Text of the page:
Can ATL match up better? We'll find out.

25
by Kal :: Thu, 01/17/2013 - 11:14pm

This comment illustrates a common misconception about Oregon's offense - that there's some mystical way to beat the spread or the zone read or whatever.

There isn't. You execute your position, you play in your gaps, and you beat your man. That's it. Green Bay couldn't do that for most of the night. The man coverage didn't help them on scrambles but that wasn't where the majority of damage was done; it was done with poor execution and discipline but otherwise doing precisely what they needed to do. They had the right call against it; they just didn't do a good job of executing that call.

Can Atlanta do better? What Atlanta did was basically stack 8 in the box against Seattle for most of the day as far as I could tell. They dared Russell Wilson to beat them and tried to put pressure on when they could. It didn't work very well. But that's probably not a horrible thing to try against Kaepernick. More zone would likely be better against the 49ers. Forcing Kaep to beat them with his arm would likely work quite well. Otherwise, bring both safeties in close and dare him to make a play or two.

39
by afan101 (not verified) :: Fri, 01/18/2013 - 10:38pm

I agree some what with this. The part about lining up and beating the man in front of you is correct. If you can do that you just have a better team and no scheme can beat that.

However I hear this all of the time stake 8 in the box(espn nfl network). 8 in the box works against traditional pro offenses. However, with a qb threat that can run 8 in the box is not enough. You have 7 blockers + the qb reads one guy making essentially blocking him now who is going to tackle Gore?

Mathematically you really need 9 in a 2wr pro set with a reading qb. That why RG3, Kapernick, and every other dual threat qb can run play action and have people wide open. In theory against a dual threat qb you can't have a free saftey(if you want to consistently stop runs for short gains) if you do you don't have the numbers.

Against none mobile qb you run 8 in the box all day and have defender for all blocker and the rb.

24
by shah8 (not verified) :: Thu, 01/17/2013 - 8:42pm

I remembered all those comments in the media about how Joe Webb "prepared" the Packer defense...

In realityland, Harbaugh and Nolan were going "Musgrave, Musgrave, Musgrave...no, that is not how you're supposed to do things." I strongly suspect that there was a big ole critique session wrt playcalling in that game that help tweaked what the 49'ers already had going. The Kaepernick interception also concentrated their minds on not really doing anything but kick the bums first and switch up with fancy stuff later.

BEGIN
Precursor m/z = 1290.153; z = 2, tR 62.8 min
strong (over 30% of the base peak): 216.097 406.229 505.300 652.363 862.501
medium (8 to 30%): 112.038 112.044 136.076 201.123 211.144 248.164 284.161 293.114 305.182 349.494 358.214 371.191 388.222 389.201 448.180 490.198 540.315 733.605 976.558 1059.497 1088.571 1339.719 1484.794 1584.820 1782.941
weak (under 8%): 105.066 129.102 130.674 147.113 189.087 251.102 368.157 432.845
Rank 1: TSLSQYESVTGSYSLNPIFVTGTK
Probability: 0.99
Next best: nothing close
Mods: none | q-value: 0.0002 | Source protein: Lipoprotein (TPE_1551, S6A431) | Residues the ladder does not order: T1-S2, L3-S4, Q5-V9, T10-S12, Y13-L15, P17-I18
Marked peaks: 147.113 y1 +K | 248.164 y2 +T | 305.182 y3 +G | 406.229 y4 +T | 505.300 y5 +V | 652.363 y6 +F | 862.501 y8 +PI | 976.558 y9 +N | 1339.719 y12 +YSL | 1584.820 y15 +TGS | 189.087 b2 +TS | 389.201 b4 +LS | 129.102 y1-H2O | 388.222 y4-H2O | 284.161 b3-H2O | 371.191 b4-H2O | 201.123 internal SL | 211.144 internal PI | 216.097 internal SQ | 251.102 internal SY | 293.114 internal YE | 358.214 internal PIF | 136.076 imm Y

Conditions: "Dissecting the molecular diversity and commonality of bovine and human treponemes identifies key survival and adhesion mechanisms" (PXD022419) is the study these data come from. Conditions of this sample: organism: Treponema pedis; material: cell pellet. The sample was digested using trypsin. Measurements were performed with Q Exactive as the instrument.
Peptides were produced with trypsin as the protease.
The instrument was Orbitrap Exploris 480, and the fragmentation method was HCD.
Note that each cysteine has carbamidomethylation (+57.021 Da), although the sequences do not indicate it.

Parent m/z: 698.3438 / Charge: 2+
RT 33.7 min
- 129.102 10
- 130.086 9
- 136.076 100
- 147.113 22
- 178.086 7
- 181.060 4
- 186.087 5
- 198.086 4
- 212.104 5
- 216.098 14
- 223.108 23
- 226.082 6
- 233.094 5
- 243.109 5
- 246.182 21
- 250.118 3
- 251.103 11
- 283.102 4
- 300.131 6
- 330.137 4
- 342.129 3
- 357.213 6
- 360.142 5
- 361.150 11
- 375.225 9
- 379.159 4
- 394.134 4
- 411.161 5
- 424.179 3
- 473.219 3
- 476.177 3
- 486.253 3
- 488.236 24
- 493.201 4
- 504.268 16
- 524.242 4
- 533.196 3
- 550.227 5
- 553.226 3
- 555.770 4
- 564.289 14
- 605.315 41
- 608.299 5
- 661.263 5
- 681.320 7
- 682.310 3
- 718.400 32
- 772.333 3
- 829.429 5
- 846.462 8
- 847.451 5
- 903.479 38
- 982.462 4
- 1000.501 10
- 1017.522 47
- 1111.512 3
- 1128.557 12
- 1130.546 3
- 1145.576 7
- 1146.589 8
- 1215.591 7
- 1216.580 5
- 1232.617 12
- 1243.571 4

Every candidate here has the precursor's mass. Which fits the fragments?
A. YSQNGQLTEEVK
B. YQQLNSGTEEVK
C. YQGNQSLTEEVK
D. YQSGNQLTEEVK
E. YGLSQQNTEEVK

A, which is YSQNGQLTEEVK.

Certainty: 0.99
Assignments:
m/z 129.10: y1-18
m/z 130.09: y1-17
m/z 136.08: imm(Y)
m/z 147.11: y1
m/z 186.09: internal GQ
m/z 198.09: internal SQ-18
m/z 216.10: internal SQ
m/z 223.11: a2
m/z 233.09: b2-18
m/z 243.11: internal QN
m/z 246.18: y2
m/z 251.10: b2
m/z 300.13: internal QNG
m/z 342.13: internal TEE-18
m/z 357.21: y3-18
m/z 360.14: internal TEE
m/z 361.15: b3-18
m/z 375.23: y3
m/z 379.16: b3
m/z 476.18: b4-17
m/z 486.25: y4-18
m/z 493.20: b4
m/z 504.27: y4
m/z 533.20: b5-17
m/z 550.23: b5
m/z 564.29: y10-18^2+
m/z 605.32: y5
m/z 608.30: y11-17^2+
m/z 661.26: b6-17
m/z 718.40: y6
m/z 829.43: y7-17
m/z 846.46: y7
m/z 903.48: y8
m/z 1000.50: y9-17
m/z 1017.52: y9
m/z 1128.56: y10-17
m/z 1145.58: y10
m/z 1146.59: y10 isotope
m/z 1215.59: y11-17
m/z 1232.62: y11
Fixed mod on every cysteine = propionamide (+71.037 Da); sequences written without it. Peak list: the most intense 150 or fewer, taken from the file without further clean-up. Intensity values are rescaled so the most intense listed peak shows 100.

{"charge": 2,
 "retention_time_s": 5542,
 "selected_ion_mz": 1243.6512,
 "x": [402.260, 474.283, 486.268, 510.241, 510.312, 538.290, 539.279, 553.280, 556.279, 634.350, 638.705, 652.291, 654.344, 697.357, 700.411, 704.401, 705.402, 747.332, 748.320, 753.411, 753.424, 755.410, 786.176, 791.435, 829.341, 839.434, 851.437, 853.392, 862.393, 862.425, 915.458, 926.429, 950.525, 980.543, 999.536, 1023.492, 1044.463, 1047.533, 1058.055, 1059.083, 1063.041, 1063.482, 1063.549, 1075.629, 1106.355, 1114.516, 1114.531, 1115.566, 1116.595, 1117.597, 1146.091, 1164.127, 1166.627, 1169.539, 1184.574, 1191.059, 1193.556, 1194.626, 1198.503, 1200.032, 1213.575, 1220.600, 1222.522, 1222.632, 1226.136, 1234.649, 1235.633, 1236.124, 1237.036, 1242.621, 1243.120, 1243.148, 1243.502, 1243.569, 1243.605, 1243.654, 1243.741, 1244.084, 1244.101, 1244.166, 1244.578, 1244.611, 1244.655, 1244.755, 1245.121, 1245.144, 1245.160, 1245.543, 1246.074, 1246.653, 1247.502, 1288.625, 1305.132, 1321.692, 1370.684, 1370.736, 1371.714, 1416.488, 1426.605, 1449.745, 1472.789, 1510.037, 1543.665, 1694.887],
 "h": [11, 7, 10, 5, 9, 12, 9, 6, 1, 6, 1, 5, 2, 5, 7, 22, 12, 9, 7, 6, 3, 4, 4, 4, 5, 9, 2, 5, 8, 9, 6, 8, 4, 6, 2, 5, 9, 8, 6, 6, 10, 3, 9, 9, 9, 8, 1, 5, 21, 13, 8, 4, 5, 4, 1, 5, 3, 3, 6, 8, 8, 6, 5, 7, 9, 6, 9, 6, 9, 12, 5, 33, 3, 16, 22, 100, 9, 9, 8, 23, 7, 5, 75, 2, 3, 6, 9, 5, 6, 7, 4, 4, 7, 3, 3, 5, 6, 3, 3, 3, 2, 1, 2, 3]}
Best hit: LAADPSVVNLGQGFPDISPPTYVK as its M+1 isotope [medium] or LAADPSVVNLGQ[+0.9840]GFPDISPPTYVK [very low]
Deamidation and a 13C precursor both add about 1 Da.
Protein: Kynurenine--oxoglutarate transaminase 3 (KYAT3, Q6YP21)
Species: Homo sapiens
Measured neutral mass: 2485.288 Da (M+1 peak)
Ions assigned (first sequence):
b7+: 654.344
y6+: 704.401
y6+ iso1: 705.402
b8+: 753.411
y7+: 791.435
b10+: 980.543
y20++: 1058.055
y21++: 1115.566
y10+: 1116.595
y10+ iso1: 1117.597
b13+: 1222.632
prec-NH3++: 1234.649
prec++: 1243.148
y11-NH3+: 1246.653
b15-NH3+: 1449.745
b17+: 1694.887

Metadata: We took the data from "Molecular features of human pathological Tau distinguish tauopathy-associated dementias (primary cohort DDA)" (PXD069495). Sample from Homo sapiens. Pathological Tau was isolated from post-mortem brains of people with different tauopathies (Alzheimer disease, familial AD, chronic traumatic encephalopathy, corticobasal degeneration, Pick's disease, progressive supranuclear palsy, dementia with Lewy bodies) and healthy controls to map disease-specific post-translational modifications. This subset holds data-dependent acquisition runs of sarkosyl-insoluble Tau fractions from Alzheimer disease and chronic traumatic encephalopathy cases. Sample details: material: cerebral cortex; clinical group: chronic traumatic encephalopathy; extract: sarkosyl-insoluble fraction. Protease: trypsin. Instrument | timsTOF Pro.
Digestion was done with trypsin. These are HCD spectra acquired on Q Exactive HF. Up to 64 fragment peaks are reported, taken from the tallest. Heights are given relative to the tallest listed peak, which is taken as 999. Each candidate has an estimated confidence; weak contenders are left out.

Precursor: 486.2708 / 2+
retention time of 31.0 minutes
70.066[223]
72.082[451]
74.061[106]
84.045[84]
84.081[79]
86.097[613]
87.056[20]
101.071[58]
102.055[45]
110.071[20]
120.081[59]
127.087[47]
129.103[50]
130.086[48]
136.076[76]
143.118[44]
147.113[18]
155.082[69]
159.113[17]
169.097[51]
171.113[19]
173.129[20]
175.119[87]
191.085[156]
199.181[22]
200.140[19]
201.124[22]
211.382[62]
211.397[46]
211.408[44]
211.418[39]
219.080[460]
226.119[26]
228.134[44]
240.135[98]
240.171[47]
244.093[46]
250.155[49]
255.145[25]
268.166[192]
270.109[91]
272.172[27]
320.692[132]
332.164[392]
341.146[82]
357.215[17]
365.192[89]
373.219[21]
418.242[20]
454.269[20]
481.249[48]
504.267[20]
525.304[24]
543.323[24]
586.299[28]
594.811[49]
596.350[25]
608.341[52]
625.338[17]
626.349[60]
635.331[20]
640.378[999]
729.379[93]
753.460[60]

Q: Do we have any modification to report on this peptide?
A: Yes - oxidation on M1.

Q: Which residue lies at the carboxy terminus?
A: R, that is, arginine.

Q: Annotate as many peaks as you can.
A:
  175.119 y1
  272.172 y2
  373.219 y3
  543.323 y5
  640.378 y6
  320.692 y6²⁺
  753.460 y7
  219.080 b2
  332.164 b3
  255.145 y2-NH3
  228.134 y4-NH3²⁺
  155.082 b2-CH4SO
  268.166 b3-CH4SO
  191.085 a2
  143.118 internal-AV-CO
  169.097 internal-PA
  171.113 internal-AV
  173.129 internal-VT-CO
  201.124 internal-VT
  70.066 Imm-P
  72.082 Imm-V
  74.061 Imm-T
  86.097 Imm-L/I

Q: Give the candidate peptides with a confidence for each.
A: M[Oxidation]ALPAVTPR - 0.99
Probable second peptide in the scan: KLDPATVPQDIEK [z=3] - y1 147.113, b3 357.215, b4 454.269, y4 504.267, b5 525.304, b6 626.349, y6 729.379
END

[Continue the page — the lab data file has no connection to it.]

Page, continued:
30
by jimbohead :: Fri, 01/18/2013 - 10:14am

There's a story in Bill Walsh's book about the 1985 Bears preparing for either the Superbowl or the playoffs. To inspire the defense, Buddy Ryan showed game film of the New York Jets trying to run their 46 defense. After about half an hour, it became a madhouse of players becoming genuinely angry at how poorly the Jets were executing the Bears' defense, shouting, cussing, all that stuff, until they ran out of the room to get on the field to do it right.

32
by MehlLageman56 (not verified) :: Fri, 01/18/2013 - 5:29pm

Considering that the 1985 New York Jets played a 3-4 under Bud Carson, and actually were a good defense, this sound apocryphal.

33
by Karl Cuba :: Fri, 01/18/2013 - 5:41pm

I've heard the same story from several places. The Jets tried to borrow some of the ideas Ryan had developed without understanding what lay behind them. Thevmeeting broke up with Chris Spielman burying a folding chair in the wall in disgust.

34
by MehlLageman56 (not verified) :: Fri, 01/18/2013 - 8:56pm

Now, I believe you, I just want a source. Is it possible it was the Jets in the mid 1970s, when Buddy Ryan was there?

35
by Karl Cuba :: Fri, 01/18/2013 - 9:05pm

It was 85 for sure, it could be In the Rex Ryan coaching book but I don't have it to hand. I'd ask a Bears fan or put a post on Windy City Gridiron if you really want the reference.

(also, the 46 and the 34 have very similar looks at times)

36
by MehlLageman56 (not verified) :: Fri, 01/18/2013 - 9:33pm

Thanks. I tried googling it and couldn't find it, I'll check out the Ryan book as soon as I can. Walsh wrote three, so it would take a while to find it in there.

37
by MehlLageman56 (not verified) :: Fri, 01/18/2013 - 9:55pm

I found a source on Sports Illustrated: Tim Layden's book "Blood, Sweat, Chalk". According to him, it was the 1985 Jets, a midseason game, and Steve McMichael was the one who threw the folding chair, and it was the night before the Super Bowl.

38
by Karl Cuba :: Fri, 01/18/2013 - 10:00pm

I will have seen it in the Layden book, it's a great book if you haven't read it.

I always get Spielman and McMichael confused. There's no good reason why but I do.

42
by Dean :: Wed, 01/23/2013 - 5:04pm

Was Chris Spielman even at Ohio State yet in 1985? He never played for the Bears or the Jets, I know that much.

5
by Will Allen :: Thu, 01/17/2013 - 3:12pm